Monthly Wrap-Up – February 2018

It’s been an up-and-down month, I’m not feeling great and I have no idea what I have written below – I hope it makes sense! Here we go:

WATCHING a lot of daggy game shows on telly – Pointless, Think Tank etc – and daggily cheering for the return of Hard Quiz. I am such a dag.

SEEING nowhere near as many movies as I’d like. I did however get to I, Tonya, which, while very good, left me feeling a little hollow. Unlike most people I’ve spoken to about this film, I didn’t feel we got a firm sense of the Nancy Kerrigan character or Tonya’s world beyond her home life. Her interactions with other skaters left a lot to be desired and I think I struggled to get a sense of what competition really meant for her (what it was for the character of her mother, played brilliantly by Alison Janney, is a whole other story)… I also caught a documentary as part of the Mardi Gras Film Festival called The 34th about Ireland’s campaign for marriage equality. It was a moving and eye-opening look at the process there and it was interesting to compare it to the campaigning done in Australia late last year.

GOING TO some immersive theatre! Visiting Hours was an ambitious, multi-storied (literally) performance piece staged in the unused areas of the Kings Cross Hotel. We as the audience found ourselves patients of an old-school Sanitorium run by a dubious doctor on a quest for immortality. A new and tweaked version of the sold-out 2016 Vivid Festival, I’m so glad I was talked into spontaneously attending this fascinating show. While I would have liked a stronger, more layered narrative, the emotional and physical sensations created by the space and the performers poking, prodding and steering you through the surreal landscapes was a real treat. More immersive theatre please!

READING a couple of things: I’m part way through The Bloody Chamber by Angela Carter – perhaps THE seminal text on feminist readings of classical fairy tales (or something impressive like that…) Anyway, it is grand and sexy and fascinating. Not exactly easy or enjoyable but murky in the good ways. My small mind is a little blown to think this was written in the early 70s… I also FLEW through Arlo Finch in the Valley of Fire by screenwriter John August. A middle grade novel (that means it’s for the 8 to 12 set), it is the first for August who normally pens big Hollywood screenplays for a crust. It’s an excellent read, and I’m already champing at the bit for books 2 and 3. Which brings me to…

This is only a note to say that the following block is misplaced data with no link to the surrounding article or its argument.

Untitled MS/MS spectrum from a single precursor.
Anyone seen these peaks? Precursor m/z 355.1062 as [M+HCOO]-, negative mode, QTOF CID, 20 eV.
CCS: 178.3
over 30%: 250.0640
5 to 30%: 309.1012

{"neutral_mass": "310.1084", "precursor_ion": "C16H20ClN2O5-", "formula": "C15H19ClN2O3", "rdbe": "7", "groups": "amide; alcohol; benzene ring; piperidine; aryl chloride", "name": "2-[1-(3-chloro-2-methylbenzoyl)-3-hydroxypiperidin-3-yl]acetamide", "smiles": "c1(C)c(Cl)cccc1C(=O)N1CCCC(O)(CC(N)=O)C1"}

LISTENING to John August’s podcast Launch about the process of writing Arlo Finch. Considering I’m a screenwriter who began my career working in children’s publishing and now write a lot for children’s television, I was of course very keen to learn about August’s decision to write a children’s novel and know more about his process getting the book to print. The podcast isn’t really about his writing process as such – it’s about how an already established writer goes about getting into another industry and how a book is actually made once it’s been picked up by a publisher.

EATING a lot of Thai take-away.

MAKING not very much. A bad sinus cold put me out of commission for most of this month…

WRITING another (unexpected!) script for Neighbours (hurrah!) and re-working the pilot script of a personal project I developed some time ago. Don’t you love it when another idea you have nothing to do with gets commissioned and it seems to have almost the exact same premise as your idea which is not commissioned?? Yeah, that. Sigh.

PLANTING herbs and a chilli plant in my rejuvenated planter box on my front verandah. The heat has made them wither, but a night-time water sees them perking back up by morning. Fingers crossed…

BOOKMARKING articles and opinion pieces on the issue of gender stereotyping in storytelling. I’m researching in preparation for an upcoming post on how to deal with (or rather, avoid) gender stereotypes in the development of children’s television…

What have you been up to this month?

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